4 ways brands mess up content creation

The Digiday Content Studio prepared this piece in advance of our Digiday Brand Summit, to be held Apr. 27-29 in Nashville, Tenn.

Brands of all shapes and sizes are going all-in on content creation. But with so much to explore and experiment with, it’s easy to lose sight of your ultimate purpose.

We asked speakers from the upcoming Digiday Brand Summit to illuminate the path by offering their thoughts on the mistakes brands make in creating content. Read their answers here, then jump over to our event page to check out the agenda in more detail.

Thinking short term
“Once you decide on a direction for a project and a storyline that you and your team can get behind, don’t let others steer you in another direction part-way through the project. There is a reason you committed to the direction in the first place. Hold on to that conviction to drive the project. Too many chefs in the kitchen is never a good thing. Be thoughtful, smart and creative when developing your project, commit and move forward. No side stepping – you’ll likely trip and sometimes even fall.”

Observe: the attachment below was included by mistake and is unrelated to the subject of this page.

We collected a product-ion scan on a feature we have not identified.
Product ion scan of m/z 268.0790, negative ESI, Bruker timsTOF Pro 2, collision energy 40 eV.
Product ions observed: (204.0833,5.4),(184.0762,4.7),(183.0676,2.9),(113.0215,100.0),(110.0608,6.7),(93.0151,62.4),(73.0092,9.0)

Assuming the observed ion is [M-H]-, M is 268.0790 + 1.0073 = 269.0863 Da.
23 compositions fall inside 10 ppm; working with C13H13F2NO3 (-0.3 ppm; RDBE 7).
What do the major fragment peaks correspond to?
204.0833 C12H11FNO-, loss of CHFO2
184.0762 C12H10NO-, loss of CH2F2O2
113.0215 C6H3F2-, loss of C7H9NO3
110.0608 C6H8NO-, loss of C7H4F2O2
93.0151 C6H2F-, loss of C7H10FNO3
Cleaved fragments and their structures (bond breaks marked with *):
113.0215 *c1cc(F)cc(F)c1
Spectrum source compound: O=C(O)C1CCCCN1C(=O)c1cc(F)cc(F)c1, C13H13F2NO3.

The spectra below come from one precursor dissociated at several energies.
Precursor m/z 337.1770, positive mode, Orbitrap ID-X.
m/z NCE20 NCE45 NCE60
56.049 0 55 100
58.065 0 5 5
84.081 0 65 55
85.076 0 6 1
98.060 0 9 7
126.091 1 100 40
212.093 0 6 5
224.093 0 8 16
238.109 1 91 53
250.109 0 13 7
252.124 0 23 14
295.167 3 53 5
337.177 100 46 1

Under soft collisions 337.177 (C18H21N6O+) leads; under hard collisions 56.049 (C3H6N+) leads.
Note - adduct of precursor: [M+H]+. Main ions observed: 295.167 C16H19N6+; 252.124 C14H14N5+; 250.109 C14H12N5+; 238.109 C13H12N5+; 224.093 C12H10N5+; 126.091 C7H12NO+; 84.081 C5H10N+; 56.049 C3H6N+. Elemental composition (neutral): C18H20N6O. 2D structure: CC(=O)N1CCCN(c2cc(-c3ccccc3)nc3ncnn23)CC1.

— Karen Snell, digital content lead, Cisco

Being the funny guy
“Humor is hard. If a brand wants to try it, make sure the comedy has a purpose. And the brand should never ever be the butt of the joke. The brand should never be Gilligan.”
— Erich Marx, director of digital communication, Nissan

Trying too hard
“One thing that really annoys me is when brands do things that really have nothing to do with their product or service just to get likes/shares/etc. If you aren’t a vet or pet store, don’t share little cat memes! Just stop. Be authentic and your community will reward you for it. Also, I think there are too many brands trying too hard to get in on the real-time marketing discussion. I blame Oreo. They won, and since them, everyone else has lost (maybe Audi did ok also). If you had an active second screen during the Super Bowl, it was painful.”
— Aaron Magness, vp of marketing, Betabrand

Manufacturing engagement
“Buying fans. Content will always be king, but engagement is the power behind the throne. A small engaged audience is worth far more than a large audience that is not engaged.”
— J. Kate Scott, social media manager, Overstock.com

Image via Shutterstock